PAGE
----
Oversized wheelbarrows of salt, rather than the usual pinch, were needed when we heard the former cheerleaders of the stock market boom turn into Jeremiahs this week.< ?xml:namespace prefix = o ns = "urn:schemas-microsoft-com:office:office" />

“Of course it was a bubble” they said, or “Nobody really believed it could last”, or “Only a fool would have bought Elan at $70 a share”. “Pensions are now in danger” they said, or “This is irrational, the market is in the grip of emotions, market falls are the triumph of emotion over reality”.

These are just a few of the quotes delivered by some of the most eminent financial minds in the country who were attempting to explain what had happened in stock markets. That they had seen it coming or they now believed the selling had been overdone.

Oh, the benefit of hindsight! I bet the authors of Dow 36,000 — a best-selling financial tome which filled airport bookshelves in the late 1990s — wish they had knocked a zero off the title.

This book, like many others of the time, exalted the new economy, the strength of the American way and the long-run inevitability of stock-owning as a form of building wealth.

Had a zero been lopped off the title, it might have been more accurate and might have saved millions of US and European investors the pain of losing most of their savings.

If the Irish commentators who said the boom could last forever had had a better grasp of history, or an appreciation of the forces driving the financial markets, they would be more credible today.

History tells us that such manias are repeated over and over again. Equally, those who dissent during the frenzy (as this column did) are dismissed as cranks. The herd can be wrong and thinking differently from the herd, although at times lonely, can be the right thing to do.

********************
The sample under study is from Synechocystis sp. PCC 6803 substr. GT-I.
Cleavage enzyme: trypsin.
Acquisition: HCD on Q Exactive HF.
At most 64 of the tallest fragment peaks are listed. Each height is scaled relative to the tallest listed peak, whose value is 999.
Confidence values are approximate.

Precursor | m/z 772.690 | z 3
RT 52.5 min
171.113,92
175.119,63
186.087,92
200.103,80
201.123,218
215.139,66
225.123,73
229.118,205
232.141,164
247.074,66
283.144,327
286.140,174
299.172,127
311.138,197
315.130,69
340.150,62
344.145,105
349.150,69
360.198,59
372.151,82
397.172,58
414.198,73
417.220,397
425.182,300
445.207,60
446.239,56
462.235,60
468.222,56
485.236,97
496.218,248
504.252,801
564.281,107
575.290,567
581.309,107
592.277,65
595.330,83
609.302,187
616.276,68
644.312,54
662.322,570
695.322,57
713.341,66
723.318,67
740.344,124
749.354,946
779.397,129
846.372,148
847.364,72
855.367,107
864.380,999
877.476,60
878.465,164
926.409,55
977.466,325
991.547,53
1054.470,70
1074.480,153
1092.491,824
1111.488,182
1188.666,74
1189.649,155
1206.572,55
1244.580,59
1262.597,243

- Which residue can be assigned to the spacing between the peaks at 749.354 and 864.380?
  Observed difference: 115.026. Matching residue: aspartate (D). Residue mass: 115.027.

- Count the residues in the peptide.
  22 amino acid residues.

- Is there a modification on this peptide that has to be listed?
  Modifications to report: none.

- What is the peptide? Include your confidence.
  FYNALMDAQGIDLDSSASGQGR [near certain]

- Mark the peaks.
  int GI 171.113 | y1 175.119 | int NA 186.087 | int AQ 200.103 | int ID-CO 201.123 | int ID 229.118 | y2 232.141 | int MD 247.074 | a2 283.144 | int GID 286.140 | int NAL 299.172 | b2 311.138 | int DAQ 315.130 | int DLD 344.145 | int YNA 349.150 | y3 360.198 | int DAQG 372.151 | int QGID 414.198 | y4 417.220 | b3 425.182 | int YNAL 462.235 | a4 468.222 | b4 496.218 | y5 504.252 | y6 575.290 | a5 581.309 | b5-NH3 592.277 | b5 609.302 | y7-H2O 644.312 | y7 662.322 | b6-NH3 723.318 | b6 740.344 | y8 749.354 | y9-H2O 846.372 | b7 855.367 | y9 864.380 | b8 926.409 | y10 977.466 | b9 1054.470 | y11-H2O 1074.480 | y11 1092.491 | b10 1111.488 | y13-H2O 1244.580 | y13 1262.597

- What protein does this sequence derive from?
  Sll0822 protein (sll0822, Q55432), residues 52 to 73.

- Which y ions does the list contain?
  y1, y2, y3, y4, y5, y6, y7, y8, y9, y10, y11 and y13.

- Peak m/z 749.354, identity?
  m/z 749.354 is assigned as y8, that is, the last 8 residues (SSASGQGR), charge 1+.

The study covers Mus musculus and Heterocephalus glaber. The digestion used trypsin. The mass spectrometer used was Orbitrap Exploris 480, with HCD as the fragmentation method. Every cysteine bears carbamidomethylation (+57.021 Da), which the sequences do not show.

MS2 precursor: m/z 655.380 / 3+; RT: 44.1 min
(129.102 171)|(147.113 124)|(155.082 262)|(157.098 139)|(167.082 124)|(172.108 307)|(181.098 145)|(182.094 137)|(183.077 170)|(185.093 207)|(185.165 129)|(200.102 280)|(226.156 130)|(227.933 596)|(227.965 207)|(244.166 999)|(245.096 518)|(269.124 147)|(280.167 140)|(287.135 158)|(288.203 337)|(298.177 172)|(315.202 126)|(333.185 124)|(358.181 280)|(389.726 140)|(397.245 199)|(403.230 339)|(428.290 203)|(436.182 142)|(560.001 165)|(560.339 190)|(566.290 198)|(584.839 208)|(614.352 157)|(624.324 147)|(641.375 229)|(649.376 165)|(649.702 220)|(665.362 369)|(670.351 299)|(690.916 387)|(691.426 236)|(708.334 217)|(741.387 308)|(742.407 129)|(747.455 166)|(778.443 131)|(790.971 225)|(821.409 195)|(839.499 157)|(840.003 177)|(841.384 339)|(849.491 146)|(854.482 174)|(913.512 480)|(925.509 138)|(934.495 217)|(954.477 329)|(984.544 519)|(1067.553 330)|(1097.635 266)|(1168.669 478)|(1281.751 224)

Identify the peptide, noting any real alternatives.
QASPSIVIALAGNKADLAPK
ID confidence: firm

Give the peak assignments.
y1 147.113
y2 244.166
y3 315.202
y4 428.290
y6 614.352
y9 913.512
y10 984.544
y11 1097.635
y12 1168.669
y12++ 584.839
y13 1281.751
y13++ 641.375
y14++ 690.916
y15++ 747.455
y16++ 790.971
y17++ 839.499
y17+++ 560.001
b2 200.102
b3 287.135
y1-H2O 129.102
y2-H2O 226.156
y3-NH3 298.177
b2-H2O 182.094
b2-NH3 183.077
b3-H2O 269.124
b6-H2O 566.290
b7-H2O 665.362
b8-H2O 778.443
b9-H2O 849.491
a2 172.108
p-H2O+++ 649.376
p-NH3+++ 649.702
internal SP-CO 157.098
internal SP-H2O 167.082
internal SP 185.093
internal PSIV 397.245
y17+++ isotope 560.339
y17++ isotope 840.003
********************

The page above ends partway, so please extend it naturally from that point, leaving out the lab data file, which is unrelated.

All bubbles — whether in stock, tulips or property — are characterised by similar attributes: rumours fuelling the boom; rapid growth of leverage through the use of futures or paper credit; conspicuous consumption by speculators; sharply-rising prices followed by a sudden collapse; and initial government passivity followed by belated action.

Recent belated action by the Bush administration on US corporate governance signals that we are close to the last leg of the cycle that began in 1994. Yet Bush’s urgings this week are precisely of the type traders do not want to hear because, when politicians whose financial experience is modest, get involved, we know that something big and nasty has occurred.

Worse still, when the American president gets involved and then confuses advice on the market with a PR exercise for the White House, we know he is out of his depth.

On Tuesday, the Bush administration got all hot under the collar over the way cable TV news networks displayed the movement of the stock markets at the bottom of the screen while Bush was speaking.

There were no complaints on Wednesday, however, when positive arrows were being shown as Bush commented on the arrest of a chief executive officer who was charged with treating his company’s treasury as a personal piggy bank. It was just like the scene in The Life of Brian with the tormented emperor and the sniggering guards.

Bush is trying to be populist. The American people, who have been burned on their stock holdings, need someone to blame. For the populist Bush, a few accountants and a couple of corrupt chief executives will fit the bill. The fact that on Tuesday he believed the people were so stupid as to see a correlation between his speech, which was written by an adviser, and the direction of the market says more about the man than the audience.